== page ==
Day 0 involved lots of travel on very little sleep. It also involved lots of travel through Germany first, which totally screwed us up, because Tom has lived in Germany and I have spent time in Germany. Long story short: we are both much more familiar with German language and culture. So by the time we were done with our 4.5 hour train trip (after a 10 hour flight, on which Tom got 2 hours of sleep and I got 5 hours of sleep*, after we had both got 2 hours of sleep on Wednesday night), we were both thoroughly in German Mode. I had to keep checking our phrase book to remember how to say “s’il vous plait” and “merci” (please and thank you), even though I’ve known and used both those phrases since I was eight**, because my overtired brain was coming up with “bitte”/”dankeschön” (and also 감사합니다, since my brain flails about for any language it knows when I’m in a foreign country).
But. Some major grace settled on me as we were on the last little train from Germany to France. Normally, when I’m out of the country, I want to go as native as possible. Don’t ever let anyone notice I’m American. And while yes, I think it’s absolutely essential to accept/partially assimilate to your host culture, I tend to take the “don’t be an American dick” to the extreme of “don’t exist because you’re inconveniencing people by being foreign.” So, sitting on the tiny train, watching a little girl and her mother wave to family friends while we waited for the train to go, I had a thought: “I don’t hate people who are speaking something other than English when I’m on a bus or train in the States. If I think about them at all, I generally feel warm because I know it’s hard to be somewhere foreign. I bet a: no one is noticing me now and b: if they are, they don’t care what language I’m speaking, and c: if they do, it’s not because of me, because no European cultural more I know of says that I can’t quietly converse with my husband in our native language.”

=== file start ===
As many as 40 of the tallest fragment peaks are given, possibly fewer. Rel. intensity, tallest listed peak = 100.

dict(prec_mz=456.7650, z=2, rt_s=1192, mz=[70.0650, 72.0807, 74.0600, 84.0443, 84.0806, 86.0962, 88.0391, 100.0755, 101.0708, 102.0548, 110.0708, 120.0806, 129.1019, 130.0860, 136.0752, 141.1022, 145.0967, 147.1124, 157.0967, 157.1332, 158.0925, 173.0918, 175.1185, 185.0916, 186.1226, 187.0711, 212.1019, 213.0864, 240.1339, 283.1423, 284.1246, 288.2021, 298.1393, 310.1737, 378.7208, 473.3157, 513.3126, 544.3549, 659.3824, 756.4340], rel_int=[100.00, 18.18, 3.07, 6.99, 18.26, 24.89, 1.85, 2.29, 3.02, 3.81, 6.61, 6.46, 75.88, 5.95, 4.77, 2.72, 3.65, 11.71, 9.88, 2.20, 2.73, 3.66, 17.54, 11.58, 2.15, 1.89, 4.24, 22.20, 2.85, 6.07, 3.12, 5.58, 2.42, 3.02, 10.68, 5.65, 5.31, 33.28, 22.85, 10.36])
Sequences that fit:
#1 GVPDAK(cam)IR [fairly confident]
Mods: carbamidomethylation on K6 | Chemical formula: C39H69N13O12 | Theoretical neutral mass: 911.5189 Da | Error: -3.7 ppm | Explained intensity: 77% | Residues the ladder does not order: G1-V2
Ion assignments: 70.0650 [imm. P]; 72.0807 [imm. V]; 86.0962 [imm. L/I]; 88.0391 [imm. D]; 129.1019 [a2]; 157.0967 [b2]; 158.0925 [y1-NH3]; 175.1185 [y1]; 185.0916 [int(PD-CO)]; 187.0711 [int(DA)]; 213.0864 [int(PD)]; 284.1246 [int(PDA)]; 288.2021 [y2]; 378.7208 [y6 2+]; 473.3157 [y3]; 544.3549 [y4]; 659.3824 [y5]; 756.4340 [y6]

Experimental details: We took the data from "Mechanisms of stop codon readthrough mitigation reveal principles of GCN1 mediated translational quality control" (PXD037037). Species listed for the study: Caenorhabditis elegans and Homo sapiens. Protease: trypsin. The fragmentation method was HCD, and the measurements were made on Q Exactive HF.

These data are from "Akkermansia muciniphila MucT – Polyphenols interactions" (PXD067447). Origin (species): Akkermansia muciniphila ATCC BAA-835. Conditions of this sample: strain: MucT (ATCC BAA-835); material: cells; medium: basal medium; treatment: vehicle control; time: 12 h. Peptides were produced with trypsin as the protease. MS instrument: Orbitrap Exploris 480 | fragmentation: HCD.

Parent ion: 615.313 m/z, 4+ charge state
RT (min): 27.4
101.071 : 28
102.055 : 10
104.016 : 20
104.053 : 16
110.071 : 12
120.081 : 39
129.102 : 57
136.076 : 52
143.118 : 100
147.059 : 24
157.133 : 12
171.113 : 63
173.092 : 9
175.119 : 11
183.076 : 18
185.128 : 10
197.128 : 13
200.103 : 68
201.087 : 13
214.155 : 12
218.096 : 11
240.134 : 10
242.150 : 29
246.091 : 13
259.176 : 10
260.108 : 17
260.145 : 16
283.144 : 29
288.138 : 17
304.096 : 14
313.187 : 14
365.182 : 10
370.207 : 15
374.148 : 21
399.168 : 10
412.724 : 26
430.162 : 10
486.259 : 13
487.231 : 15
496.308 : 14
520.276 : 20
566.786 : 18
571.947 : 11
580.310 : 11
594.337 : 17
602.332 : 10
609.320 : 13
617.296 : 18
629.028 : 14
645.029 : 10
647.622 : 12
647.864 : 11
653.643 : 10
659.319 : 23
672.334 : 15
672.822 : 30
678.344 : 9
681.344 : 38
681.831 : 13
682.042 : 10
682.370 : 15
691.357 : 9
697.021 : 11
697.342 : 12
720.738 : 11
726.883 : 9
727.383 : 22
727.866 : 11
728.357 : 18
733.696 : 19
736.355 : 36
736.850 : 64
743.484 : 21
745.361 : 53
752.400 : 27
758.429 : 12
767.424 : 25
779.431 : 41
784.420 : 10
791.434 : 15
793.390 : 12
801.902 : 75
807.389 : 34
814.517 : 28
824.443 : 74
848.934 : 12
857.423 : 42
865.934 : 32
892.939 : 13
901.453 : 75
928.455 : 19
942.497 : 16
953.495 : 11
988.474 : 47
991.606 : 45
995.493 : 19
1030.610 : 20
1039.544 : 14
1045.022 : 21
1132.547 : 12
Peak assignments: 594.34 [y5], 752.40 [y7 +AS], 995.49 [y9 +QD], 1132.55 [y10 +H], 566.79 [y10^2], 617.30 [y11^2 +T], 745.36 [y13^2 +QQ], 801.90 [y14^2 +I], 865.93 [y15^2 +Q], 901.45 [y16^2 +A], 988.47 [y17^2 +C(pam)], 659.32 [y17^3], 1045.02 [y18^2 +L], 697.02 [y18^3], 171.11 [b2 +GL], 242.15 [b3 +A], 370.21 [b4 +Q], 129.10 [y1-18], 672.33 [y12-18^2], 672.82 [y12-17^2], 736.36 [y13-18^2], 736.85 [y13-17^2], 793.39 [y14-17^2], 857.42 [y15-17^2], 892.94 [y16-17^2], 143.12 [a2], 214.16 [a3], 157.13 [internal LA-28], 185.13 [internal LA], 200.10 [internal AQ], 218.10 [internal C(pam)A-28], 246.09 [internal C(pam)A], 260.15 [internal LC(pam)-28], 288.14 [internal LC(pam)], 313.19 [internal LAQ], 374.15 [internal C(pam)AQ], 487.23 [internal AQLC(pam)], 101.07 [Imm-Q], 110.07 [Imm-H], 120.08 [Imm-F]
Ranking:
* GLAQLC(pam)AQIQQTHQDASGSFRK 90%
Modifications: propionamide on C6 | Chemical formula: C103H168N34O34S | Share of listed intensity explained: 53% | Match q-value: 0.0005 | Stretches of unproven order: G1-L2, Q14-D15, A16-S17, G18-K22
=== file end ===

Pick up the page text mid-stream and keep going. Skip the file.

I know, it sounds dumb and probably kind of snobby, but guys, it was such a relief! And when we got to the train station and had to take a taxi, it allowed me to think, “If I do not mortally offend this man, this encounter is a success. And if I do, he’s a taxi driver; I won’t see him again; I have a chance to start over with the next person I meet.” So it was a success! I said “Bonjour, Monsieur.” I forgot to say “S’il vous plait.” Tom pointed at the address. We drove there. Driver said “Merci.” I said “Merci. Au revoir.” He went on about his day and by now has forgotten we existed. French Encounter #1: SUCCESS